Tea farmers should brace for lower prices next year if the economic turmoil continues in Sudan, Pakistan and Iran, which are key markets for Kenyan produce.
To help the situation, East African Tea Trade Association Managing Director Edward Mudibo is proposing that the government removes taxes and levies on tea to cushion farmers from low prices.
A section of rift valley MPs are calling for reorganisation or dissolution of the Kenya Tea Development Agency for what they term as underhand deals in the tea trade that has seen earnings drastically reduce.
However, players in the tea trade say tea prices are dictated by market forces at the Mombasa tea auction which is transparent with minimal room for price manipulations.
The East African Tea Trade Association predicts much lower tea prices next year due to economic challenges that key tea markets are facing.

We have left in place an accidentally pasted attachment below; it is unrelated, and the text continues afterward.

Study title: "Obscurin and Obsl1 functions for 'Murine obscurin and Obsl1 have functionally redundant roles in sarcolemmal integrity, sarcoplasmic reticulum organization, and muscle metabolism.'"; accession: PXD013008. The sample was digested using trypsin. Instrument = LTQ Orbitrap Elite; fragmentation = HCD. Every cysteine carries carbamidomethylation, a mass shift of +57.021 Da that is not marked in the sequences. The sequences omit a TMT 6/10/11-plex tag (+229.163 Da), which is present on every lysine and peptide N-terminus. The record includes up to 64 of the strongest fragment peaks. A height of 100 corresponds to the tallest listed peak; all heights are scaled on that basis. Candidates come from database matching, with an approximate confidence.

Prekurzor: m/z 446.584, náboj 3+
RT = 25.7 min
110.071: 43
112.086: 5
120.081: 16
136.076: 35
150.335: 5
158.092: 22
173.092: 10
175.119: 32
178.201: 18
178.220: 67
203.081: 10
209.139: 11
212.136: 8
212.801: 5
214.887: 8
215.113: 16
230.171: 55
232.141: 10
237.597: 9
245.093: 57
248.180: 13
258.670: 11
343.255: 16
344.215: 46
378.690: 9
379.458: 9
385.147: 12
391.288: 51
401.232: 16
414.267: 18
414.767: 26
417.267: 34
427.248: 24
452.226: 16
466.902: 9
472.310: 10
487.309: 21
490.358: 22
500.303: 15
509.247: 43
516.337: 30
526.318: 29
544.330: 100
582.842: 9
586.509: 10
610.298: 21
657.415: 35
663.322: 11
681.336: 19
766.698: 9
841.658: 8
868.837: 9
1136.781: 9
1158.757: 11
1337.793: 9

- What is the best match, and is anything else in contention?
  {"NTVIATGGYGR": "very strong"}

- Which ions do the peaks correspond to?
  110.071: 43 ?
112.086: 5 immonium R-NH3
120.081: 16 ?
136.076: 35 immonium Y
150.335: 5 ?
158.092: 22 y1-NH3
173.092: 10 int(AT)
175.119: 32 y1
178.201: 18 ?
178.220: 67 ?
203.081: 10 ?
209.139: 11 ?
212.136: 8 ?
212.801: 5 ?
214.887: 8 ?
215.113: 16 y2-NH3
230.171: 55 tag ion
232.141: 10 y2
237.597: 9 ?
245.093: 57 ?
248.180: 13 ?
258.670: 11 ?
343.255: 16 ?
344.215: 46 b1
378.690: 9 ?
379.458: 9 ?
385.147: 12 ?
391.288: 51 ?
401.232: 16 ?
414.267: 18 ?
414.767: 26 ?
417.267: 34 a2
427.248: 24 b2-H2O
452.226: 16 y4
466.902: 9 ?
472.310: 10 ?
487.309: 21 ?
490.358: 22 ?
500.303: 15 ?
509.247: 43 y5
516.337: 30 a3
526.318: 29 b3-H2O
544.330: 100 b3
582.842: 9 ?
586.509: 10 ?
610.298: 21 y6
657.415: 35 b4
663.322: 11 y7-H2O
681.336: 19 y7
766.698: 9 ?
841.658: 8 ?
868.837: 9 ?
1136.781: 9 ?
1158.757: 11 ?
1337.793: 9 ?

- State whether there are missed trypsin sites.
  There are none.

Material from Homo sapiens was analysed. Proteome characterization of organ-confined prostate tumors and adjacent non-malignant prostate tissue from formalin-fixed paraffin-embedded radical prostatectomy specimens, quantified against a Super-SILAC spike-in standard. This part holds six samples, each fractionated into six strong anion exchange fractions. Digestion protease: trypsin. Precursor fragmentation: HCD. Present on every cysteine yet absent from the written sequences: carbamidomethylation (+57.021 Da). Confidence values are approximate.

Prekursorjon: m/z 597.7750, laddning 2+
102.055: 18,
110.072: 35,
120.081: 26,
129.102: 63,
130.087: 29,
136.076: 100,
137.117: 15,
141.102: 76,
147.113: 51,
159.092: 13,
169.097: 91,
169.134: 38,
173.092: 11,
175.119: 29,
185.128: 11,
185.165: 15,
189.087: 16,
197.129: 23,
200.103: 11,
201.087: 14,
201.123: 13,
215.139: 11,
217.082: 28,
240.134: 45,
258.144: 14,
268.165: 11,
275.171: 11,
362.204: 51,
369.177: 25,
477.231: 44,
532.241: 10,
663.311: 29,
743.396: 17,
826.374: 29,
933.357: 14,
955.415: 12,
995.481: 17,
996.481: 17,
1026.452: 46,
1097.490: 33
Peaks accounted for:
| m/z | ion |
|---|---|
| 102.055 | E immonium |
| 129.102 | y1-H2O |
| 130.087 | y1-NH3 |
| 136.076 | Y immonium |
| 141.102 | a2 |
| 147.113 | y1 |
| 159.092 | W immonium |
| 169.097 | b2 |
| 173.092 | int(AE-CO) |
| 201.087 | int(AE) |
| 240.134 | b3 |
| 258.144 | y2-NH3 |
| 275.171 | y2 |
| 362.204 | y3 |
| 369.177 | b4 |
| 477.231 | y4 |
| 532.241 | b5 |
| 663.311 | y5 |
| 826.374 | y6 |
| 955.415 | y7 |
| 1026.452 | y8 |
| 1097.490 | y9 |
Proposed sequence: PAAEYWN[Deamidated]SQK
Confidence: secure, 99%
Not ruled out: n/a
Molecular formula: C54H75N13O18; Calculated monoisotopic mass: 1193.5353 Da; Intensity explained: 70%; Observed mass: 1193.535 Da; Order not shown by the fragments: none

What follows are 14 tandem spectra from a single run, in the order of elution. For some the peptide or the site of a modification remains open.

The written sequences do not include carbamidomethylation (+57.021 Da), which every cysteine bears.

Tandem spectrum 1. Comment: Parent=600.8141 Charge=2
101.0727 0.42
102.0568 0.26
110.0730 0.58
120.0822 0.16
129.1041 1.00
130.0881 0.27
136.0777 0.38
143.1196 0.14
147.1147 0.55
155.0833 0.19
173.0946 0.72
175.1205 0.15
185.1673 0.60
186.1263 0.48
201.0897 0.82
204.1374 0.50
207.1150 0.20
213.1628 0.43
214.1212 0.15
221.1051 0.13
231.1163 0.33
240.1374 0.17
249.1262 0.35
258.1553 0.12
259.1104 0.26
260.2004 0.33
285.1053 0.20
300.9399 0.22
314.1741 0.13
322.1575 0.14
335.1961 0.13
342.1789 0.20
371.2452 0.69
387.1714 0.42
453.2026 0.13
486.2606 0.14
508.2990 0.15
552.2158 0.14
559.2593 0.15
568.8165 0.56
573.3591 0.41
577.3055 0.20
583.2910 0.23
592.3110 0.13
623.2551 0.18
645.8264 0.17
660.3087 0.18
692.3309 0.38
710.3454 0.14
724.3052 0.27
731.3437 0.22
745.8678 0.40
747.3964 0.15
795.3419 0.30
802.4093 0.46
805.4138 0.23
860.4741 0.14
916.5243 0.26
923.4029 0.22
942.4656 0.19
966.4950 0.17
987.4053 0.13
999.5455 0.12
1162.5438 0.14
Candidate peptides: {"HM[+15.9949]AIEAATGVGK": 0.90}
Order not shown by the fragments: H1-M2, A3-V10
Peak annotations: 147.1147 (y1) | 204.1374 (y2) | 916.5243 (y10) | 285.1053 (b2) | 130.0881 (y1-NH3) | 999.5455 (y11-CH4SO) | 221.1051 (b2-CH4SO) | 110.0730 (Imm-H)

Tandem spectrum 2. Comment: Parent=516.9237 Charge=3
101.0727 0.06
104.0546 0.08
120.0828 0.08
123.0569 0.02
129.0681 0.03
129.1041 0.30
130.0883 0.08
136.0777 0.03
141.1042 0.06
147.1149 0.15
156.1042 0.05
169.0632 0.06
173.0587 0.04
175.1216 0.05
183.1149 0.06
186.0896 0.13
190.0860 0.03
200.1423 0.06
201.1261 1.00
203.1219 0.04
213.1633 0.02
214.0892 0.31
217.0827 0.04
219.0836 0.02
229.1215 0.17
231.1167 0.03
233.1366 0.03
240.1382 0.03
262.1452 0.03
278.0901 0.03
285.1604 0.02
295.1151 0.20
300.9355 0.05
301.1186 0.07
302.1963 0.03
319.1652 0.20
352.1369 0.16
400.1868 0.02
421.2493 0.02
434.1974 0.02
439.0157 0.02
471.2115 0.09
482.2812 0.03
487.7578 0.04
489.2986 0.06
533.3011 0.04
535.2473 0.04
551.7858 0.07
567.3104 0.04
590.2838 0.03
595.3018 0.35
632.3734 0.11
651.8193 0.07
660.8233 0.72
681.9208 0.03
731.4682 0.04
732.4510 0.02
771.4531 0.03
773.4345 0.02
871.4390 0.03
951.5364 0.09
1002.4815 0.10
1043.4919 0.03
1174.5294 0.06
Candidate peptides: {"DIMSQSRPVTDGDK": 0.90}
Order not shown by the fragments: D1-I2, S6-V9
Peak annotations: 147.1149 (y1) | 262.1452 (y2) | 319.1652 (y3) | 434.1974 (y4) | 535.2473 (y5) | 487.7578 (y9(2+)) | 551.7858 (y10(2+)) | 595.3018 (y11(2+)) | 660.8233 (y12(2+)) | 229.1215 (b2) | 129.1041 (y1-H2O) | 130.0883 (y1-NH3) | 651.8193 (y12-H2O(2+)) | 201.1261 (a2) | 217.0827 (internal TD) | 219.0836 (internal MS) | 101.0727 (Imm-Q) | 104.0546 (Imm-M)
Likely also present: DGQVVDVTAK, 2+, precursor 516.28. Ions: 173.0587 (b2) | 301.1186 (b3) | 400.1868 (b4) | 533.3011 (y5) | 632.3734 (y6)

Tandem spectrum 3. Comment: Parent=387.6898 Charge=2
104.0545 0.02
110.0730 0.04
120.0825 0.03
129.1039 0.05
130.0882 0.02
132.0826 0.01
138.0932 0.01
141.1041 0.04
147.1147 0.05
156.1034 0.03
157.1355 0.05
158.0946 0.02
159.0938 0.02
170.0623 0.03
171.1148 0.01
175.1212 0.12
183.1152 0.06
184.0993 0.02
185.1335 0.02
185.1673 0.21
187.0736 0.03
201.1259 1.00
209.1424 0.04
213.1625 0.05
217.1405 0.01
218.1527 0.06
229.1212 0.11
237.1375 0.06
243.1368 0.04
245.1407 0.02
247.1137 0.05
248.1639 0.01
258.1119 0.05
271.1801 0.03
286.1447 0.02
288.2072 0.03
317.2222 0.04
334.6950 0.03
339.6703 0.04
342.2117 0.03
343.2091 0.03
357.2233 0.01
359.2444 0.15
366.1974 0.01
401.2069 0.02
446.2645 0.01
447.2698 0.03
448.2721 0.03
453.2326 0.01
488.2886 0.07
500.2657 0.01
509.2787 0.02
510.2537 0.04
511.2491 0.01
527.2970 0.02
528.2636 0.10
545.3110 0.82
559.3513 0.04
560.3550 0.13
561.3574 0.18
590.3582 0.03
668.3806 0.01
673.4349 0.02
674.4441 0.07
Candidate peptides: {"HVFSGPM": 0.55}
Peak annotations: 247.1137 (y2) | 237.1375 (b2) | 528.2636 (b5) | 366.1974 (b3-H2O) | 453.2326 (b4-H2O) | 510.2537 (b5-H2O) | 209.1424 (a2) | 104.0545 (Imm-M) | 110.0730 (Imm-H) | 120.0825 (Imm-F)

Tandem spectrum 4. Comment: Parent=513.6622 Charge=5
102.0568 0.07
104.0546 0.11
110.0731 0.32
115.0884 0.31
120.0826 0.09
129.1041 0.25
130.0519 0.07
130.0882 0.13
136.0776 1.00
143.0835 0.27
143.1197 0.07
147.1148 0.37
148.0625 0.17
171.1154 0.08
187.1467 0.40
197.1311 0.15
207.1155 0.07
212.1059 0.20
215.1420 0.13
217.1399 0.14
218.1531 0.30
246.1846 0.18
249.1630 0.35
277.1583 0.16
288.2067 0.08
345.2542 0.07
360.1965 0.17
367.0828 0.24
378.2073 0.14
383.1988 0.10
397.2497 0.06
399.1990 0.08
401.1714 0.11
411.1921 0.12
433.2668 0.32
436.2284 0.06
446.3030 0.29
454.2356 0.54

Iran is under US sanctions that have restricted trade with other countries.
This coupled with currency devaluations in Pakistan and Sudan as well as Brexit uncertainty is projected to hurt tea prices.
Those in the tea value chain are calling on the government to consider removing taxes and levies on tea to reduce the cost of production and cushion farmers from low prices.
Even though factories have in recent years been encouraged to embrace production of orthodox tea, less than ten KTDA affiliated producers are processing the high value tea.